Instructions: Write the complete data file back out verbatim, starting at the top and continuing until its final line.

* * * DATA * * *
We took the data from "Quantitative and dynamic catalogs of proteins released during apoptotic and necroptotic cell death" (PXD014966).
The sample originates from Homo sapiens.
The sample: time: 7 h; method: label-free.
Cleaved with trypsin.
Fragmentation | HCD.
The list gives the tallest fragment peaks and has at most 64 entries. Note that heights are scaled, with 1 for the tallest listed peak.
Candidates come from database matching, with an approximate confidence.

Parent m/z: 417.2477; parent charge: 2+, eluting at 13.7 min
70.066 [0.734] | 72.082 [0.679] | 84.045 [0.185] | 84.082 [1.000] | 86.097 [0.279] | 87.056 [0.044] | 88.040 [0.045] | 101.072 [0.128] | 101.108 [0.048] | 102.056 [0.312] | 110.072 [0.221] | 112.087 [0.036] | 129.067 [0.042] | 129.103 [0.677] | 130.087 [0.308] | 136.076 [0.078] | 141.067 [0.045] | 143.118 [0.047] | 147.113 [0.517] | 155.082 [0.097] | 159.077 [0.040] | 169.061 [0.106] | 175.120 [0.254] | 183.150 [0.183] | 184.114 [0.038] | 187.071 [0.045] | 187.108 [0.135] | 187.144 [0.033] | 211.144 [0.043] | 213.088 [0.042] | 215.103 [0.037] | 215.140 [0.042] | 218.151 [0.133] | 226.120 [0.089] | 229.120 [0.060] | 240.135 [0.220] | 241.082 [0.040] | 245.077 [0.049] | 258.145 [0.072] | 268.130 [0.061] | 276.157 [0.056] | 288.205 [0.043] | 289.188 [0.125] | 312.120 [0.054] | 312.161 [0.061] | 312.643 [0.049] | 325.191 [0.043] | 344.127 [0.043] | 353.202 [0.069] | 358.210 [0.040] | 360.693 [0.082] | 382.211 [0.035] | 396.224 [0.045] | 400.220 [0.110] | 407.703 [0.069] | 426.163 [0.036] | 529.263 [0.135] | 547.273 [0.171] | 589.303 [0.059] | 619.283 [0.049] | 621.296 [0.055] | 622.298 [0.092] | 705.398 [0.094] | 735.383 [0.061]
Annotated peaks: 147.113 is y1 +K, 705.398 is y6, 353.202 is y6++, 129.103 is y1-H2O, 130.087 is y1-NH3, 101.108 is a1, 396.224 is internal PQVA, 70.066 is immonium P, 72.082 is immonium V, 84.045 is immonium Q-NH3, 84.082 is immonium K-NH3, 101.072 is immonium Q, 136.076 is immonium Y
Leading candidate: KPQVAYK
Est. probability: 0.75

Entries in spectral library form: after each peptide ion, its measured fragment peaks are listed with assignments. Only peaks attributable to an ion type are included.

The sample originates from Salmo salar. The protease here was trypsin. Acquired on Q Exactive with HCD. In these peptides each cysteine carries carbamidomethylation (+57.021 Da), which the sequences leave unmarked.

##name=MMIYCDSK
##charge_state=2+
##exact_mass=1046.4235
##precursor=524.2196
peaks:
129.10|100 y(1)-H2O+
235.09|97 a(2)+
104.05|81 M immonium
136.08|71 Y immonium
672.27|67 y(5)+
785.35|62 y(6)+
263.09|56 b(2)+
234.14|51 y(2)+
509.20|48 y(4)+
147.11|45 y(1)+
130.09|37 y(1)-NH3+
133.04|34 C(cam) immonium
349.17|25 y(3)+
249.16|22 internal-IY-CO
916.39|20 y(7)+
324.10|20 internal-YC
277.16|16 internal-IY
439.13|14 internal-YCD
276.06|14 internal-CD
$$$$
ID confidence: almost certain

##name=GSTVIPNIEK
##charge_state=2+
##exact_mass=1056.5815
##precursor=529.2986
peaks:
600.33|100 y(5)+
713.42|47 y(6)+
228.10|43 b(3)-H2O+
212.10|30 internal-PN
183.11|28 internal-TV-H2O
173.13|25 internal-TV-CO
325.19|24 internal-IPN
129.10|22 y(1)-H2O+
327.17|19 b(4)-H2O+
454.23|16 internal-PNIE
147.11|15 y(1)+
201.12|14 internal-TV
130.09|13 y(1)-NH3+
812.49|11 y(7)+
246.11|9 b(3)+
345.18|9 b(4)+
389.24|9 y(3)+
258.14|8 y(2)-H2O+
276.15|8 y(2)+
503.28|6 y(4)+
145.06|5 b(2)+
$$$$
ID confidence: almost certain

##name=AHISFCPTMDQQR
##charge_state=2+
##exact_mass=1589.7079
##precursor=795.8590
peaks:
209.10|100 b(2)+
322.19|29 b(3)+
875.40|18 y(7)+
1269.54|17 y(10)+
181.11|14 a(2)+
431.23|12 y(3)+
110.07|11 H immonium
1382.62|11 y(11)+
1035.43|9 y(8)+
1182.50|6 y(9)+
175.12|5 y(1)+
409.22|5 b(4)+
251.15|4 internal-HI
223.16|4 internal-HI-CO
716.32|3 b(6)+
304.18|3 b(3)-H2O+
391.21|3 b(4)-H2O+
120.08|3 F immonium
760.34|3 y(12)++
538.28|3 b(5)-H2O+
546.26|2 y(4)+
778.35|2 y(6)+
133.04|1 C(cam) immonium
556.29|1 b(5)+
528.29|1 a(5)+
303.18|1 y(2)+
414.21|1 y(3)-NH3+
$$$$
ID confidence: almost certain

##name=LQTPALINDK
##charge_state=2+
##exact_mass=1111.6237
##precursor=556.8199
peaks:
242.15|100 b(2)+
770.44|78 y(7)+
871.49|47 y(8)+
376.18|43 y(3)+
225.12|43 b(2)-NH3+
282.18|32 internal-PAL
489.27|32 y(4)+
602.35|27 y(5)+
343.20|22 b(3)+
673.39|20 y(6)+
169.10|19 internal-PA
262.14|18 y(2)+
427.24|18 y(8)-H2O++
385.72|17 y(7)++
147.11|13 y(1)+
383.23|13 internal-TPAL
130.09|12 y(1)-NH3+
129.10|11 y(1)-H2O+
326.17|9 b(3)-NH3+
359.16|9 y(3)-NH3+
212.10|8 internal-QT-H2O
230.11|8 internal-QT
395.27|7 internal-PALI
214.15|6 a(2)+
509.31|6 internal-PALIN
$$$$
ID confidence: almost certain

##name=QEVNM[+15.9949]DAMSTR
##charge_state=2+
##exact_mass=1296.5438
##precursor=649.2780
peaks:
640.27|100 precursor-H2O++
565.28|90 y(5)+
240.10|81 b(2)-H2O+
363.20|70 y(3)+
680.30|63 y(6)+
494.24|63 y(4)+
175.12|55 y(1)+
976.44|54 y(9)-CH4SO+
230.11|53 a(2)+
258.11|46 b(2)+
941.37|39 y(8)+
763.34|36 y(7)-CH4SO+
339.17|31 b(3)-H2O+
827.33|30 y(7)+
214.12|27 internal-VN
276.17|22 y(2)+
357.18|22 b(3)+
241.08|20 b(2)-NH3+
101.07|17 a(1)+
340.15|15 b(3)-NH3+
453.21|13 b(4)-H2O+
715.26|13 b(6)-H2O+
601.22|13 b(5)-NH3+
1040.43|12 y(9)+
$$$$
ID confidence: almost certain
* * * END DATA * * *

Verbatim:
We took the data from "Quantitative and dynamic catalogs of proteins released during apoptotic and necroptotic cell death" (PXD014966).
The sample originates from Homo sapiens.
The sample: time: 7 h; method: label-free.
Cleaved with trypsin.
Fragmentation | HCD.
The list gives the tallest fragment peaks and has at most 64 entries. Note that heights are scaled, with 1 for the tallest listed peak.
Candidates come from database matching, with an approximate confidence.

Parent m/z: 417.2477; parent charge: 2+, eluting at 13.7 min
70.066 [0.734] | 72.082 [0.679] | 84.045 [0.185] | 84.082 [1.000] | 86.097 [0.279] | 87.056 [0.044] | 88.040 [0.045] | 101.072 [0.128] | 101.108 [0.048] | 102.056 [0.312] | 110.072 [0.221] | 112.087 [0.036] | 129.067 [0.042] | 129.103 [0.677] | 130.087 [0.308] | 136.076 [0.078] | 141.067 [0.045] | 143.118 [0.047] | 147.113 [0.517] | 155.082 [0.097] | 159.077 [0.040] | 169.061 [0.106] | 175.120 [0.254] | 183.150 [0.183] | 184.114 [0.038] | 187.071 [0.045] | 187.108 [0.135] | 187.144 [0.033] | 211.144 [0.043] | 213.088 [0.042] | 215.103 [0.037] | 215.140 [0.042] | 218.151 [0.133] | 226.120 [0.089] | 229.120 [0.060] | 240.135 [0.220] | 241.082 [0.040] | 245.077 [0.049] | 258.145 [0.072] | 268.130 [0.061] | 276.157 [0.056] | 288.205 [0.043] | 289.188 [0.125] | 312.120 [0.054] | 312.161 [0.061] | 312.643 [0.049] | 325.191 [0.043] | 344.127 [0.043] | 353.202 [0.069] | 358.210 [0.040] | 360.693 [0.082] | 382.211 [0.035] | 396.224 [0.045] | 400.220 [0.110] | 407.703 [0.069] | 426.163 [0.036] | 529.263 [0.135] | 547.273 [0.171] | 589.303 [0.059] | 619.283 [0.049] | 621.296 [0.055] | 622.298 [0.092] | 705.398 [0.094] | 735.383 [0.061]
Annotated peaks: 147.113 is y1 +K, 705.398 is y6, 353.202 is y6++, 129.103 is y1-H2O, 130.087 is y1-NH3, 101.108 is a1, 396.224 is internal PQVA, 70.066 is immonium P, 72.082 is immonium V, 84.045 is immonium Q-NH3, 84.082 is immonium K-NH3, 101.072 is immonium Q, 136.076 is immonium Y
Leading candidate: KPQVAYK
Est. probability: 0.75

Entries in spectral library form: after each peptide ion, its measured fragment peaks are listed with assignments. Only peaks attributable to an ion type are included.

The sample originates from Salmo salar. The protease here was trypsin. Acquired on Q Exactive with HCD. In these peptides each cysteine carries carbamidomethylation (+57.021 Da), which the sequences leave unmarked.

##name=MMIYCDSK
##charge_state=2+
##exact_mass=1046.4235
##precursor=524.2196
peaks:
129.10|100 y(1)-H2O+
235.09|97 a(2)+
104.05|81 M immonium
136.08|71 Y immonium
672.27|67 y(5)+
785.35|62 y(6)+
263.09|56 b(2)+
234.14|51 y(2)+
509.20|48 y(4)+
147.11|45 y(1)+
130.09|37 y(1)-NH3+
133.04|34 C(cam) immonium
349.17|25 y(3)+
249.16|22 internal-IY-CO
916.39|20 y(7)+
324.10|20 internal-YC
277.16|16 internal-IY
439.13|14 internal-YCD
276.06|14 internal-CD
$$$$
ID confidence: almost certain

##name=GSTVIPNIEK
##charge_state=2+
##exact_mass=1056.5815
##precursor=529.2986
peaks:
600.33|100 y(5)+
713.42|47 y(6)+
228.10|43 b(3)-H2O+
212.10|30 internal-PN
183.11|28 internal-TV-H2O
173.13|25 internal-TV-CO
325.19|24 internal-IPN
129.10|22 y(1)-H2O+
327.17|19 b(4)-H2O+
454.23|16 internal-PNIE
147.11|15 y(1)+
201.12|14 internal-TV
130.09|13 y(1)-NH3+
812.49|11 y(7)+
246.11|9 b(3)+
345.18|9 b(4)+
389.24|9 y(3)+
258.14|8 y(2)-H2O+
276.15|8 y(2)+
503.28|6 y(4)+
145.06|5 b(2)+
$$$$
ID confidence: almost certain

##name=AHISFCPTMDQQR
##charge_state=2+
##exact_mass=1589.7079
##precursor=795.8590
peaks:
209.10|100 b(2)+
322.19|29 b(3)+
875.40|18 y(7)+
1269.54|17 y(10)+
181.11|14 a(2)+
431.23|12 y(3)+
110.07|11 H immonium
1382.62|11 y(11)+
1035.43|9 y(8)+
1182.50|6 y(9)+
175.12|5 y(1)+
409.22|5 b(4)+
251.15|4 internal-HI
223.16|4 internal-HI-CO
716.32|3 b(6)+
304.18|3 b(3)-H2O+
391.21|3 b(4)-H2O+
120.08|3 F immonium
760.34|3 y(12)++
538.28|3 b(5)-H2O+
546.26|2 y(4)+
778.35|2 y(6)+
133.04|1 C(cam) immonium
556.29|1 b(5)+
528.29|1 a(5)+
303.18|1 y(2)+
414.21|1 y(3)-NH3+
$$$$
ID confidence: almost certain

##name=LQTPALINDK
##charge_state=2+
##exact_mass=1111.6237
##precursor=556.8199
peaks:
242.15|100 b(2)+
770.44|78 y(7)+
871.49|47 y(8)+
376.18|43 y(3)+
225.12|43 b(2)-NH3+
282.18|32 internal-PAL
489.27|32 y(4)+
602.35|27 y(5)+
343.20|22 b(3)+
673.39|20 y(6)+
169.10|19 internal-PA
262.14|18 y(2)+
427.24|18 y(8)-H2O++
385.72|17 y(7)++
147.11|13 y(1)+
383.23|13 internal-TPAL
130.09|12 y(1)-NH3+
129.10|11 y(1)-H2O+
326.17|9 b(3)-NH3+
359.16|9 y(3)-NH3+
212.10|8 internal-QT-H2O
230.11|8 internal-QT
395.27|7 internal-PALI
214.15|6 a(2)+
509.31|6 internal-PALIN
$$$$
ID confidence: almost certain

##name=QEVNM[+15.9949]DAMSTR
##charge_state=2+
##exact_mass=1296.5438
##precursor=649.2780
peaks:
640.27|100 precursor-H2O++
565.28|90 y(5)+
240.10|81 b(2)-H2O+
363.20|70 y(3)+
680.30|63 y(6)+
494.24|63 y(4)+
175.12|55 y(1)+
976.44|54 y(9)-CH4SO+
230.11|53 a(2)+
258.11|46 b(2)+
941.37|39 y(8)+
763.34|36 y(7)-CH4SO+
339.17|31 b(3)-H2O+
827.33|30 y(7)+
214.12|27 internal-VN
276.17|22 y(2)+
357.18|22 b(3)+
241.08|20 b(2)-NH3+
101.07|17 a(1)+
340.15|15 b(3)-NH3+
453.21|13 b(4)-H2O+
715.26|13 b(6)-H2O+
601.22|13 b(5)-NH3+
1040.43|12 y(9)+
$$$$
ID confidence: almost certain